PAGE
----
Caution: Although the following narrative is about the fabricated metal product manufacturing sector, the story and the statistics themselves have not been fabricated.
Fabricated metal product manufacturing is an important sector to NIST-MEP, and the U.S. economy. The industry sector, which is categorized under the North American Industry Classification System (NAICS) 332, converts metal into intermediate and end-use products by assembling, bending, forging, forming, machining, stamping, and welding .
The sector accounts for the lion’s share of MEP’s clientele and survey impacts. During the calendar years (CY) 2010-2012, the sector’s shares in total MEP survey impacts ranked (See Table 1) in the top three for sales, jobs, cost saving, and new investment impacts. In CY 2012 for instance, the sector  accounted for 13 percent of a total MEP-wide sales impact of $8 billion, the third largest share among all 3-digit manufacturing NAICS sectors. Fabricated metal clients also accounted for 18 percent of the nearly 61,000 total direct job impacts, the largest share among all manufacturing subsectors. The sector’s share in total MEP cost-saving impact of $966 million was 15 percent, the largest fraction among all the sectors. Out of a total MEP new-investment impact of $2.2 billion across all sectors, fabricated metal product manufacturing accounted for 15 percent of the impacts, the second largest.
With MEP serving an annual average of 6,687 unique manufacturing clients during the CY period 2010-2012, the fabricated metal product manufacturing sector accounted for 19 percent of MEP clients (see Chart 1), the highest single share among all 3-digits manufacturing NAICS (311—339), followed by the machinery manufacturing sector (14 percent).
However, the dominance of the fabricated metal product manufacturing impacts is not limited to MEP only. The sector contributed $137.8 billion (7.4 percent share) in real manufacturing gross domestic product (GDP) in CY 2012, up 2 percent from the previous year, and representing fifth largest share in manufacturing GDP. After declining 24 percent to $118 billion in 2009 due to the recession, fabricated metal product manufacturing sector has mostly recovered, recording a 5.4-percent average growth during the period 2010 and 2012. The sector also generated $44.6 billion (see Chart 2) in export earnings in 2012, with the bulk of the shipments (47 percent) going to NAFTA partners, Mexico and Canada. Nearly $1.8 billion, $1.7 billion, and $1.3 billion of the sector’s 2012 exports went to China, the United Kingdom, and Japan, respectively.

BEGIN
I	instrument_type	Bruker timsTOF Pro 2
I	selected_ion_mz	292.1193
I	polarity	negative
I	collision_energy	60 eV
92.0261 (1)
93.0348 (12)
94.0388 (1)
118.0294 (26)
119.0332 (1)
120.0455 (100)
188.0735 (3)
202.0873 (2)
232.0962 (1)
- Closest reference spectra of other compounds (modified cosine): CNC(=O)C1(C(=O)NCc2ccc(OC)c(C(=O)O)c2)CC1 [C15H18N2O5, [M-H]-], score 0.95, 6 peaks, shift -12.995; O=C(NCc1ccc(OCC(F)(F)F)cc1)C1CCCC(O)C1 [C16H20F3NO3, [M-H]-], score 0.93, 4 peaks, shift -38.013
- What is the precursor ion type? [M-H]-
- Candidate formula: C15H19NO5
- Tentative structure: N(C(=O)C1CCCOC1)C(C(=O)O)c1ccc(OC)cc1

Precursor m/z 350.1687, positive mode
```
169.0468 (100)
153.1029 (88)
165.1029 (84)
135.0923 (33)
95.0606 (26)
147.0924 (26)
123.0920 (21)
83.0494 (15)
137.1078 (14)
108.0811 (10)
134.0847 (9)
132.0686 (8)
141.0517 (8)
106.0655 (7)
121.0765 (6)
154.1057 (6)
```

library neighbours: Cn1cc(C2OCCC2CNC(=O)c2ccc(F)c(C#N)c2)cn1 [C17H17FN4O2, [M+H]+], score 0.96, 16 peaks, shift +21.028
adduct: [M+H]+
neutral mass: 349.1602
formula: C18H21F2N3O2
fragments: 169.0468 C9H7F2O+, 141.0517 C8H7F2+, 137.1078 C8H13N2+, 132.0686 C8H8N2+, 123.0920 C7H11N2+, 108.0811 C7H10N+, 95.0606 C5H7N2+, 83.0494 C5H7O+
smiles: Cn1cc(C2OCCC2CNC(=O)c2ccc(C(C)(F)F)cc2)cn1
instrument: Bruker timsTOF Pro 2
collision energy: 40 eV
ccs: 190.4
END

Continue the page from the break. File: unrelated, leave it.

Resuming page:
Nationwide there are about 58,000 manufacturing establishments in the sector, accounting for 1.4 million (13 percent) of the 10.5 million total direct manufacturing jobs in CY 2012. The average annual earnings per employee in the sector currently stand at $64,000. The only other sectors with larger shares of manufacturing employment are the food and transportation equipment manufacturing sectors, each with 13 percent of total direct manufacturing jobs. The fabricated metal product manufacturing sector’s employment location quotients (LQs)—which are summary measures of an industry’s regional importance—show that the sector is more concentrated in the States of Wisconsin, Ohio, Indiana, and Michigan (with 2012 LQs of 2.5, 1.9, 1.8, and 1.8, respectively).
Going forward, challenges, as well as opportunities remain. In surveys of MEP clients, fabricated metal manufacturers cite cost reduction, finding growth opportunities, and employee recruitment as top three challenges they face in the near future. It is, therefore, not surprising that those same clients disproportionately cite staff expertise and cost of services as reasons for choosing MEP Center services. By several indicators, fabricated metal product manufacturing sector is the fastest growing in this industry. MEP Centers can therefore expect to continue to harness their expertise and competitive service costs to attract more sector clients with the aim of minimizing production costs and supply chain bottlenecks, and ultimately creating more American jobs and improving the quality of life.